In other words, for most of us, our market situation depends upon skills, qualifications and other qualities we bring to the job market. That will determine the rewards we receive in terms of earned income, job security, various 'fringe benefits' or perquisites ('perks'), opportunities for advancement, provisions for retirement and so on. The stronger the person's market situation, the greater the rewards. But these differences do encourage a greater sense of distance between different groups of workers - between workers with different skill levels and between manual and non-manual workers - which Marx seemed to minimise. Weber also introduced the idea of status groups, that is, groups of people who are similar in terms of their lifestyles and patterns of consumption. Different status groups can be seen to exist within each social class. Hollywood Bowls Tel :( 01642) 633666 Define poverty and the effects of poverty on children using a theoretical explanation. With reference to the BBC 'Eyes of a Child' video, highlight the way in which poverty has restricted the life chances of the children, and demonstrate class differences and how they may be improved for a better future. Sociology Learning Outcome 3 Claire Wright Page 1 of 2 ...read more.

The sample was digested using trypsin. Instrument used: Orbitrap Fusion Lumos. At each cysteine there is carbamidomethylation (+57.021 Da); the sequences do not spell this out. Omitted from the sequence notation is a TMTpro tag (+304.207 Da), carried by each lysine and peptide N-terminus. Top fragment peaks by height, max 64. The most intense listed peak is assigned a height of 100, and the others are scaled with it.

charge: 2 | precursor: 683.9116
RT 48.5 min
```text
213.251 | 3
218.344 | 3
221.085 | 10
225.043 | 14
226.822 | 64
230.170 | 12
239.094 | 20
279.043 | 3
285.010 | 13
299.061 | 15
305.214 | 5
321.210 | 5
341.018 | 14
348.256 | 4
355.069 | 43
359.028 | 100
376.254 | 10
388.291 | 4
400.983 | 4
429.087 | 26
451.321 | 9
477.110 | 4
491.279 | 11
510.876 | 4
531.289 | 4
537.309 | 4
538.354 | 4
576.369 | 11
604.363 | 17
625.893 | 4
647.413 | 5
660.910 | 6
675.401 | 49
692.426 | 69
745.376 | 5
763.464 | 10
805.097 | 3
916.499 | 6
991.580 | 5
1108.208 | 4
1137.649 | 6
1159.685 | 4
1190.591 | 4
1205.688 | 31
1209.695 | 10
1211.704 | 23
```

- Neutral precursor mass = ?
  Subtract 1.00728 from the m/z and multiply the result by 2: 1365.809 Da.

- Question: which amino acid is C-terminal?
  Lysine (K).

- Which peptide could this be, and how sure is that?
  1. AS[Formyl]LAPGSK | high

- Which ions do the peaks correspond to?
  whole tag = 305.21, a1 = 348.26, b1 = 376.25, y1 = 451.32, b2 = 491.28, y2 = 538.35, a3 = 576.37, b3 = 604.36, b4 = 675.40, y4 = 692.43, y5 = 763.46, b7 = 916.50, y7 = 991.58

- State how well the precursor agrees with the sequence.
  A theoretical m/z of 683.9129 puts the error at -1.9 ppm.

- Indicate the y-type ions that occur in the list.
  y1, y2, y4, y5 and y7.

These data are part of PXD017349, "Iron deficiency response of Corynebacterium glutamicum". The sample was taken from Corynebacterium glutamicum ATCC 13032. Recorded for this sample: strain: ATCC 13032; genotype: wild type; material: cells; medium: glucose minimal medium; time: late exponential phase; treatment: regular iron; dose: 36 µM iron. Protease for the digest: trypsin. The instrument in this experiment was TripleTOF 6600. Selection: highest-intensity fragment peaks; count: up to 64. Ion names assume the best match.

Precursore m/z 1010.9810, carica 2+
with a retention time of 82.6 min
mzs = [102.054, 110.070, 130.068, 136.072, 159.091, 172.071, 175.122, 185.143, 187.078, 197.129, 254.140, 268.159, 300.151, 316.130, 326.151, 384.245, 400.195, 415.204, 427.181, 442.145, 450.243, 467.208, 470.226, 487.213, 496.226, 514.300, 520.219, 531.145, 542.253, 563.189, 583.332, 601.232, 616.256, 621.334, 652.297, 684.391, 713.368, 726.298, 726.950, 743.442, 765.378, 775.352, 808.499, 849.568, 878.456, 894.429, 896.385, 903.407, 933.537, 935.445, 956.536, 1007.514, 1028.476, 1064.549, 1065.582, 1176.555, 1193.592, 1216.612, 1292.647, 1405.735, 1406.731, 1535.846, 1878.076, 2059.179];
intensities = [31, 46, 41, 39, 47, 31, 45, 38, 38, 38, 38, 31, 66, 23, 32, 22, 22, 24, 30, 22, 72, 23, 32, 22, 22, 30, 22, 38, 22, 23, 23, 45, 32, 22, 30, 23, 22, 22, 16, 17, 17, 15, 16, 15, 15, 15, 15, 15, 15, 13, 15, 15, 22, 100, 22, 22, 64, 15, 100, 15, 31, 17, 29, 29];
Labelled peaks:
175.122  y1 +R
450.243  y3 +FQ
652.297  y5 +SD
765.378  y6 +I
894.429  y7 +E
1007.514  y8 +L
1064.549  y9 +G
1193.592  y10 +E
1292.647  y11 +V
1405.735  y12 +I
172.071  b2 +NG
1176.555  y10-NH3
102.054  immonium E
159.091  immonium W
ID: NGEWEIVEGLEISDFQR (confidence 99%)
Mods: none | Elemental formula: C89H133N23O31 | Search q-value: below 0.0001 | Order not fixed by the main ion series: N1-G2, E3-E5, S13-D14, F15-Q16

The above preview is unformatted text

This student written piece of work is one of many that can be found in our GCSE Sociology section.

Found what you're looking for?

  • Start learning 29% faster today
  • 150,000+ documents available
  • Just £6.99 a month

Not the one? Search for your essay title...
  • Join over 1.2 million students every month
  • Accelerate your learning by 29%
  • Unlimited access from just £6.99 per month

See related essaysSee related essays

Related GCSE Sociology essays

  1. Karl Marx and Max Weber have different views upon social class in contemporary societies.